Miscellaneous 4 min. read

5 Sneaky Ways Malware Gets into Your Computer

Malware is a destructive force that can cause a great deal of harm to your computing devices, your personal information and even your finances.

By using an updated anti-malware program, enabling a firewall, and keeping your Operating System updated with the latest security patches, you can go a long way toward protecting your device from malware attacks.

But following the above security measures is still not a guarantee that you will be completely protected from malware attacks. Criminals are constantly coming up with new ways to find vulnerabilities in your computer’s security.

You shouldn’t just rely on the above preventive measures. The first important defensive measure is to understand how malware gets onto your computer in the first place.

What is a malware?

Malware is a software program that’s intended to disrupt your computer’s normal operations, gather personal and potentially sensitive information, or get into the computer’s main processing controls, altering them or rendering them non-functioning. The term malware is an abbreviation for “malicious software.”

There are a number of different forms of malware that can include, but are not limited to: computer viruses, worms, Trojan horses, dialers, spyware, adware, rogue security software, and more.

Any of these types of malware can cause a significant amount of harm to you or to your computing device. Moreover, the malware may be running stealthily on your device without your awareness.

Sneaky Ways Malware Gets into Your Computer

Here are some sneaky ways that malware gets into your computer:

1) Through Email Links or Attachments

You’ve seen them by now – those pesky spam email messages that say you should check out this site or that one to get the inside track on a wonderful bargain. Or maybe, you’ve received an email from someone in your contacts list that didn’t quite sound like them.

If you click on a suspicious link or open an attachment (such as any number of cute puppy or kitten pictures that make their way around the Internet), you could be opening the door to malware.

Always know the source of the email before you click any links – and even then, it’s not a bad idea to confirm that the sender hasn’t been hacked. If you want to open an attachment, make sure that you either verify with the person who sent you the link to be sure it’s authentic or use an anti-virus program that scans all links and attachments before allowing you on those sites.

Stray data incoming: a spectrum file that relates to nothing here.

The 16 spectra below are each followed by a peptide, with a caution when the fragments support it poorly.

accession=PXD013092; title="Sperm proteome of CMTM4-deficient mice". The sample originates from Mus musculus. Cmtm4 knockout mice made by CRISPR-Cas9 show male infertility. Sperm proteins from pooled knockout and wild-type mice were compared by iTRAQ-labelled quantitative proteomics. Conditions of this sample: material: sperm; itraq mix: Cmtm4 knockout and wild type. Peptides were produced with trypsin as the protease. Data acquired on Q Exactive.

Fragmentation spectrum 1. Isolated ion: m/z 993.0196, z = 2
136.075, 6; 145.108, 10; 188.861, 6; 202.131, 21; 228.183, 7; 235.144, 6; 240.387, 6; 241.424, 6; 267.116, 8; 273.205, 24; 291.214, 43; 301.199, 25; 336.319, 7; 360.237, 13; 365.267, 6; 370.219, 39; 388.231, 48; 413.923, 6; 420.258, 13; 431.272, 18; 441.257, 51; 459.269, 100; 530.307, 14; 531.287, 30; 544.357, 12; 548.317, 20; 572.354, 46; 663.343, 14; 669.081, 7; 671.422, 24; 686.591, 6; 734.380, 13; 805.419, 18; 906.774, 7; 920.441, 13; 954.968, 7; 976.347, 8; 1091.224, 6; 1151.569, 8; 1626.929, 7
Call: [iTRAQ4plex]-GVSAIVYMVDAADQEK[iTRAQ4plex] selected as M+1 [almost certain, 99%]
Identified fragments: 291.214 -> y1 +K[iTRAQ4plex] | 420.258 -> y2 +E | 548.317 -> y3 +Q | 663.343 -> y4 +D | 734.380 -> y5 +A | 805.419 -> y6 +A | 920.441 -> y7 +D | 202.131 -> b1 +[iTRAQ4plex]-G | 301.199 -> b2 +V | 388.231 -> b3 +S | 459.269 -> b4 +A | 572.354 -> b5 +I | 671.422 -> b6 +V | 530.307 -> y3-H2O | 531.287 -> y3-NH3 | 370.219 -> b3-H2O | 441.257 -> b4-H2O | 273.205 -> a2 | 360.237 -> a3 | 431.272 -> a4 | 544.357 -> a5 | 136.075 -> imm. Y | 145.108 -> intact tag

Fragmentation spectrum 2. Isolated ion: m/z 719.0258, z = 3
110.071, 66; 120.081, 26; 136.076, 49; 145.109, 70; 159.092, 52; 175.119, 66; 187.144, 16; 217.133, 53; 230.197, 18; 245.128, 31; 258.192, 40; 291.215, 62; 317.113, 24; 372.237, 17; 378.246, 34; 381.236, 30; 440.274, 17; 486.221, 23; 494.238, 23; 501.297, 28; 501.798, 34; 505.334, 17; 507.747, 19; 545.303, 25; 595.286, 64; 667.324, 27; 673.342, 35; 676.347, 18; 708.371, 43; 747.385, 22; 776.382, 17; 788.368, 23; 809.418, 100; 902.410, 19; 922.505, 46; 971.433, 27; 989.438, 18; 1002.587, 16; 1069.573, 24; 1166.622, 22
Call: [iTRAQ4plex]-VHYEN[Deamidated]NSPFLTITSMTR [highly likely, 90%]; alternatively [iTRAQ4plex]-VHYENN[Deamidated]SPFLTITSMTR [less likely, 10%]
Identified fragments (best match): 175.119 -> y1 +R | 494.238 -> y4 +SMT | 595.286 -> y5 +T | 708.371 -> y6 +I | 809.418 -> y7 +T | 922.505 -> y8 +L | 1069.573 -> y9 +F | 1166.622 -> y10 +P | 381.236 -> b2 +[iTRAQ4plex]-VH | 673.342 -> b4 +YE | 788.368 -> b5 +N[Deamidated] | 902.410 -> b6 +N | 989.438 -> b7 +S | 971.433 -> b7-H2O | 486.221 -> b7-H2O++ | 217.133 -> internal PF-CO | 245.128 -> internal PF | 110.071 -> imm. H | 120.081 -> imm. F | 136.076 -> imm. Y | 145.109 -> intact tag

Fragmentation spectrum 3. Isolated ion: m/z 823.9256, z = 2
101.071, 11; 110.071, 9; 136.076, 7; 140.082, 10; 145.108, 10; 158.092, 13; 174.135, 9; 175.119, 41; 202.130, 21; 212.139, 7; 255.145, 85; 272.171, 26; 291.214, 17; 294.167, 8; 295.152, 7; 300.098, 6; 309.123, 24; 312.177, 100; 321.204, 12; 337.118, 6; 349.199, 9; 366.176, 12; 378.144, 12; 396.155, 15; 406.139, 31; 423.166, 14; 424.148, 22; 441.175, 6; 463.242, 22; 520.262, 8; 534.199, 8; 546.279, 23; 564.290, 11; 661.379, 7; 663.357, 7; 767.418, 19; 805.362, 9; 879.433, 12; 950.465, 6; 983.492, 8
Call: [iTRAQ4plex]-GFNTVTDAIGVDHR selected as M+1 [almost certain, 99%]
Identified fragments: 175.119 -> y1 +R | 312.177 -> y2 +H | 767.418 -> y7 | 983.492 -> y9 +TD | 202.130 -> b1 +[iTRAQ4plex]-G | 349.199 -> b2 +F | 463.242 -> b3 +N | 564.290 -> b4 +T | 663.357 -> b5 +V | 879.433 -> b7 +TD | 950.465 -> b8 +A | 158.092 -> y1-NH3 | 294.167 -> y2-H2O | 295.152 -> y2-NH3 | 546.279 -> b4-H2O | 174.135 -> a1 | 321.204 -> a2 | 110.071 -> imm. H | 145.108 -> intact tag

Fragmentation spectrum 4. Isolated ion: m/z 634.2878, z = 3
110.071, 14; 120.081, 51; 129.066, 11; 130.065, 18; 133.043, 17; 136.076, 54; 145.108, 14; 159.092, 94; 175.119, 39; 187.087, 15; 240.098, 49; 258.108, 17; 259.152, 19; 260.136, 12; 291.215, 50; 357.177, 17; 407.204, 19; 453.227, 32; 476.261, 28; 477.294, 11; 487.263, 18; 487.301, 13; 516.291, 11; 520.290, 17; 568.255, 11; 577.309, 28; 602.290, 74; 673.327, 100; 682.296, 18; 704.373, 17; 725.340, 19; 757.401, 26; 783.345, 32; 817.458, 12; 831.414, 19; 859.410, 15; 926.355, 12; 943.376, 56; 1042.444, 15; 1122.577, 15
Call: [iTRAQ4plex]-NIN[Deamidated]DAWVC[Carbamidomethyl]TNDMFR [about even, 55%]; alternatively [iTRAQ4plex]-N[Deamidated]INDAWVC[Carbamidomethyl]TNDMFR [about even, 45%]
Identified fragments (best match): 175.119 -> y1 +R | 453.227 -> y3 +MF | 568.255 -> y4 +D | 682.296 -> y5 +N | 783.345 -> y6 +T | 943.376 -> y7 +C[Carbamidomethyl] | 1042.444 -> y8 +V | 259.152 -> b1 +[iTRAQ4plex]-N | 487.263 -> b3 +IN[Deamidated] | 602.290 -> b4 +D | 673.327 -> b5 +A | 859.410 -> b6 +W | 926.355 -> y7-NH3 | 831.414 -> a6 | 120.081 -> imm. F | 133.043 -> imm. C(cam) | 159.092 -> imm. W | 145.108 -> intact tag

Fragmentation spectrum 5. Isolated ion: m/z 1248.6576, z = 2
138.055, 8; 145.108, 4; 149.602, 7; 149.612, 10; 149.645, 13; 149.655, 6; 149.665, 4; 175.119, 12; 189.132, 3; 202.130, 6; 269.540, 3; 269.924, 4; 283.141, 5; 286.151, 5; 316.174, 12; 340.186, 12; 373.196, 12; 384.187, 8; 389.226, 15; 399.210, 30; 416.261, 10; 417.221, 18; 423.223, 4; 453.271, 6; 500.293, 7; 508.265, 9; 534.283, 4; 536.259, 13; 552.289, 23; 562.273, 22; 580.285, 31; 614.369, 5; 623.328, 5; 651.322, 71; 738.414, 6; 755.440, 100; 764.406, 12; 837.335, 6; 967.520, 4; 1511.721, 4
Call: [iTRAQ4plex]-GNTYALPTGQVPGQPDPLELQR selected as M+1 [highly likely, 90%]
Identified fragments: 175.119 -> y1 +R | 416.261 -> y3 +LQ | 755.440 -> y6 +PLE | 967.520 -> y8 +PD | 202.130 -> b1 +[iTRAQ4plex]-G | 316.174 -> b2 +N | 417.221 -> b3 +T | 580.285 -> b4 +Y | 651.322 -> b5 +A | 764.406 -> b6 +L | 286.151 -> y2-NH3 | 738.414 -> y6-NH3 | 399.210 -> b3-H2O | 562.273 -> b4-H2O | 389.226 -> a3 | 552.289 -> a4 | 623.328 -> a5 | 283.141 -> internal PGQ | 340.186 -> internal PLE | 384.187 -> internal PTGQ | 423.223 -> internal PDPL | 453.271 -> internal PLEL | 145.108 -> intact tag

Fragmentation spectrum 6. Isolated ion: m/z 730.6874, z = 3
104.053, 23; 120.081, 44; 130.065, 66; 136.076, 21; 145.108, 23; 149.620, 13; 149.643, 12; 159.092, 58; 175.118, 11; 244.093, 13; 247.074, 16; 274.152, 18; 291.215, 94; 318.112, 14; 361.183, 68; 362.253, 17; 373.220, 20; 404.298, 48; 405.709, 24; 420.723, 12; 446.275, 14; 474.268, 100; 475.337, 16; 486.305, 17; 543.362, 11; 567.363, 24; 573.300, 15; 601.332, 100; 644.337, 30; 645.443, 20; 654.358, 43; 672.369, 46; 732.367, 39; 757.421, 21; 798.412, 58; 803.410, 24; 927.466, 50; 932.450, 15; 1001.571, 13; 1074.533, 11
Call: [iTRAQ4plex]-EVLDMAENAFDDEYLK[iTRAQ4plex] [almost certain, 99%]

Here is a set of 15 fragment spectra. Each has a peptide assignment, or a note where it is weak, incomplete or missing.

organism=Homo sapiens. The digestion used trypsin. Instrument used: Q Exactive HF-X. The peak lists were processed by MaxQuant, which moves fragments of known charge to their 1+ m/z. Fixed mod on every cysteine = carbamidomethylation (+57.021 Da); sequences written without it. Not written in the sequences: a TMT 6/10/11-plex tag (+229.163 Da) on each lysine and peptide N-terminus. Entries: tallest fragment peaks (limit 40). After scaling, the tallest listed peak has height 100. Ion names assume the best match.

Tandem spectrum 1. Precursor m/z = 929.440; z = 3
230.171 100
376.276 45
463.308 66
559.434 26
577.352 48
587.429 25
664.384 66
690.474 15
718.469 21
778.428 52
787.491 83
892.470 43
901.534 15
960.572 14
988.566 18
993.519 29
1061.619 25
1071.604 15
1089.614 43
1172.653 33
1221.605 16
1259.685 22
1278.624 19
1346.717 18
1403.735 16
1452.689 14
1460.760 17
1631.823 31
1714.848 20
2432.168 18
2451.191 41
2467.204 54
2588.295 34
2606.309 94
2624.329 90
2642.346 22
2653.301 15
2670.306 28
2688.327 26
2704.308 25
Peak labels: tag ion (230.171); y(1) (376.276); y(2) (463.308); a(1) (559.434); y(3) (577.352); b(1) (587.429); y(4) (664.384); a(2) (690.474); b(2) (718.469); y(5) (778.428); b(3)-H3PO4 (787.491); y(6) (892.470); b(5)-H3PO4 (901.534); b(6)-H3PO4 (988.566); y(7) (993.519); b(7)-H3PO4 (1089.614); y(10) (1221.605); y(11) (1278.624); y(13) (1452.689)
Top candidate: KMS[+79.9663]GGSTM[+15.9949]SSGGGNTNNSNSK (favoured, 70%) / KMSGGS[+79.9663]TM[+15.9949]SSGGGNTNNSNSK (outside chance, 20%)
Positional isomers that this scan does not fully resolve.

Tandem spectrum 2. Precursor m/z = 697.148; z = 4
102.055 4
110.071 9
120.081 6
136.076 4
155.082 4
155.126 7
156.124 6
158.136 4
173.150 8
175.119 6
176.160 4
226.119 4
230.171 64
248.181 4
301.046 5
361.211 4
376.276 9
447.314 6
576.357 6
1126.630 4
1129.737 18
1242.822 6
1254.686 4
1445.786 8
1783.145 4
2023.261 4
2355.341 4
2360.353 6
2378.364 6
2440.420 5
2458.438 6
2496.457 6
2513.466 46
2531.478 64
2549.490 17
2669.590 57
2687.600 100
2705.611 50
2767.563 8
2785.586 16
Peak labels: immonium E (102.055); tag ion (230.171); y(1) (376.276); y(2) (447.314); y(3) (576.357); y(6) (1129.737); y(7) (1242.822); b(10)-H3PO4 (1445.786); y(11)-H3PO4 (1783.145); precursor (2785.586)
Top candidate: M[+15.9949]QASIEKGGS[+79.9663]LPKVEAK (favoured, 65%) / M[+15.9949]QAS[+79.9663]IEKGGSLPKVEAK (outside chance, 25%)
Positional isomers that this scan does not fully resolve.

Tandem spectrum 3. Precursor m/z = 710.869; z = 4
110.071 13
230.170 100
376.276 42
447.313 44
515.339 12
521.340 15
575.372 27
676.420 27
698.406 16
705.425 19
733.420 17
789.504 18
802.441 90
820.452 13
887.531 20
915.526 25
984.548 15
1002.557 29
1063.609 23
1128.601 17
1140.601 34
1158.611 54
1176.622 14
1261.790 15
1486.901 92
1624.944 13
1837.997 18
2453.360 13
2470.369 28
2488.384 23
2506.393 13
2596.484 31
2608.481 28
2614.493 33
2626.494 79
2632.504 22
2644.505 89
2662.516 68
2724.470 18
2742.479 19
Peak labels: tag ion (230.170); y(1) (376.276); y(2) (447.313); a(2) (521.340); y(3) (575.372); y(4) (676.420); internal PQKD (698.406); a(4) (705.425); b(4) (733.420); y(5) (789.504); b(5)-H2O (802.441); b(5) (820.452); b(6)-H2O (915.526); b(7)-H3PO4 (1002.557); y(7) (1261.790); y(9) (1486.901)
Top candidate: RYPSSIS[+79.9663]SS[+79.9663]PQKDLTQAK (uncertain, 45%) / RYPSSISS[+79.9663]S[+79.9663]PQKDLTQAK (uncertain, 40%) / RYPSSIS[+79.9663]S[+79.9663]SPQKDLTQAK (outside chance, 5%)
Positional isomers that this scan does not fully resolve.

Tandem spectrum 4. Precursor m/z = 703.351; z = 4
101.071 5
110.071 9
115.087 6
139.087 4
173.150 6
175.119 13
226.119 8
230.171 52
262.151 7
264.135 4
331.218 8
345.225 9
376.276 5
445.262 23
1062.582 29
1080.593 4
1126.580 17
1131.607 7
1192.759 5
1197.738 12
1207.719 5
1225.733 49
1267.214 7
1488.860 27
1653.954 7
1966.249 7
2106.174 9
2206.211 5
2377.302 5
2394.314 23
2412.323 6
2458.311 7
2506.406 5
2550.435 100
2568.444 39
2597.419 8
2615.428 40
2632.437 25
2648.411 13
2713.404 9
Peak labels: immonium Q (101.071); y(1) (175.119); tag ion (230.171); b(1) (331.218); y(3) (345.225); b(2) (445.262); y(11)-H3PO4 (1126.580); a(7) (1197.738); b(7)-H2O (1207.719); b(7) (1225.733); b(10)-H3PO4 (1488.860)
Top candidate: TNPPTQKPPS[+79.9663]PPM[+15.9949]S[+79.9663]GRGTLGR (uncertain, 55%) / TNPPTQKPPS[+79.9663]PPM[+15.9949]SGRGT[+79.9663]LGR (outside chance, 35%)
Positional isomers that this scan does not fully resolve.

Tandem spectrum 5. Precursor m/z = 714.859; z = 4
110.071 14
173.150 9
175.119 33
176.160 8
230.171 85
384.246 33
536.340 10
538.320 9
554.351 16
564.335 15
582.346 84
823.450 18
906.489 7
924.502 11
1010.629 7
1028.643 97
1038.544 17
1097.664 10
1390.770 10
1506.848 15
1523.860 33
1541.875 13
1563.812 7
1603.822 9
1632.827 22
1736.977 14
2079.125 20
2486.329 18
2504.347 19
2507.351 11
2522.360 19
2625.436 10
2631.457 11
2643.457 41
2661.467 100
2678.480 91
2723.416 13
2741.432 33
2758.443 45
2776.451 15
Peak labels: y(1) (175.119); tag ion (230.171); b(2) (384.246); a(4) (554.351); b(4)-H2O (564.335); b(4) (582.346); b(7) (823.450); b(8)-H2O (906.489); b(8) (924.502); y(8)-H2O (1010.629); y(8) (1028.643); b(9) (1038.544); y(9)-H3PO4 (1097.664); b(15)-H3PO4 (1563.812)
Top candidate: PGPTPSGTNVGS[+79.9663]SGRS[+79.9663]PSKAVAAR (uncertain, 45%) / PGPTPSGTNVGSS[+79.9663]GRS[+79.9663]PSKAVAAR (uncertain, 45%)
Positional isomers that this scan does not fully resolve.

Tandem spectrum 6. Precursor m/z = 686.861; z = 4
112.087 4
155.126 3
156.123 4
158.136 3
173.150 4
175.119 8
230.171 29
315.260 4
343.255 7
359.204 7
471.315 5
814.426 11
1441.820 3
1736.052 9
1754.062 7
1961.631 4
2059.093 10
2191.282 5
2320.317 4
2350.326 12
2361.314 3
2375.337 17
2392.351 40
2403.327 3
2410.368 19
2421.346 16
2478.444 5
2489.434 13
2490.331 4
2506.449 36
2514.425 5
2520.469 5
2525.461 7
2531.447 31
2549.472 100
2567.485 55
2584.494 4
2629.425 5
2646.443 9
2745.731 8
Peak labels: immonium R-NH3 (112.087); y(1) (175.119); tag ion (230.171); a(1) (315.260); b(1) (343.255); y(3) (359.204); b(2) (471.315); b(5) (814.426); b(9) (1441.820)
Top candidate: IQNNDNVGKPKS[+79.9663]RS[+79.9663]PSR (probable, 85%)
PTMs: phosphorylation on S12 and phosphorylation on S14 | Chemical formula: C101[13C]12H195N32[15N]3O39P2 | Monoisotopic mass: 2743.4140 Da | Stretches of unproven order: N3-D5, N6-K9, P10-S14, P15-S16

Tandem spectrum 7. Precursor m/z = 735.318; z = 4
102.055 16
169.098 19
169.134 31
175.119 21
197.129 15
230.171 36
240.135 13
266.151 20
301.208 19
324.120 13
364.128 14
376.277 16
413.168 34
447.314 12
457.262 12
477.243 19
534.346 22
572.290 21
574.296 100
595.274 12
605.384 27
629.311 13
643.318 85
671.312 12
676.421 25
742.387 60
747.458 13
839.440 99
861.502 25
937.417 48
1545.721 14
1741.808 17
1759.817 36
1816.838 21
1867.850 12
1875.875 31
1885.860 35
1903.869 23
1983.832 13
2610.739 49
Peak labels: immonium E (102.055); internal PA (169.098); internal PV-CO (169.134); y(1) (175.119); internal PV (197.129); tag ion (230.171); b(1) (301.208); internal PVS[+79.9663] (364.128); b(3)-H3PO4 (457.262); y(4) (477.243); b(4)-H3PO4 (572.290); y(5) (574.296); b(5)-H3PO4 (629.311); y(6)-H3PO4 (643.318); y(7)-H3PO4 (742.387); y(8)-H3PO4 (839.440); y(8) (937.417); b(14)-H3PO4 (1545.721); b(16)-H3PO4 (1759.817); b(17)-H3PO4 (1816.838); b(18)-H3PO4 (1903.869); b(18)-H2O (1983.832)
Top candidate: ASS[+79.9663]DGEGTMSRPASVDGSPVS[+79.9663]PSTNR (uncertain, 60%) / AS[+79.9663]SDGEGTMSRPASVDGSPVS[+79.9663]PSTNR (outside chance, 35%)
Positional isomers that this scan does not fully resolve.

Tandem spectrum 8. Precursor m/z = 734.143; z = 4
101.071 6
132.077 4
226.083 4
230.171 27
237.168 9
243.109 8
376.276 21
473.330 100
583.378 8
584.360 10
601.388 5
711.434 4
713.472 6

2) Clicking on Scareware Popups

Yes, there are plenty of tricky popup ads all over the Internet and some will even claim that your computer is infected with a virus – just “click here” right now to resolve the problem.

These popup ads are effective because most people don’t have a clue about how computer viruses are transmitted and think that the popups represent official notices, as if they’ve come from programs that are already running on their computers.

However, in many cases, these popups are usually malware programs trying to trick you into clicking on the ad so that they can gain access to your computer. Then, your computer will really be infected!

Always know what kind of anti-virus program you have running on your computer and only respond to those requests that come from that program.

3) Using JavaScript While Web Surfing

Contrary to popular belief, there’s no such thing as a safe Internet browser. Firefox, IE, and even Chrome are all susceptible to malware.

However, JavaScript is one of the culprits that allow attacks in. Disabling JavaScript from your Internet browsers – except for those that you know and trust specifically – can go a long way toward protecting your computer, tablet, or smartphone.

4) Using the Default Adobe Acrobat Reader

When you read PDF files, in most cases, Adobe Acrobat Reader is the default program that opens them. However, opening a PDF that has been created by a cybercriminal can infect your computer with malware.

PDF files are different than other document files and it’s important that you keep your Adobe programs updated with the latest security patches.

5) Logging in to Sites through an Email Link

One of the most common mistakes people make today is to click on login links sent from the “stores” they frequent or the “banks” they use. No store or financial institution will ever send an email requesting you to login.

This is usually a sign of a hacking or malware attack. If you have any questions or doubts, close the email immediately and call the business directly. Never use the link provided.

These are just 5 of the ways that malware can get into your computer, but there are many others. Remember, the more steps you take to be safe and secure, the more effective you’ll be at keeping your computer running efficiently for years to come.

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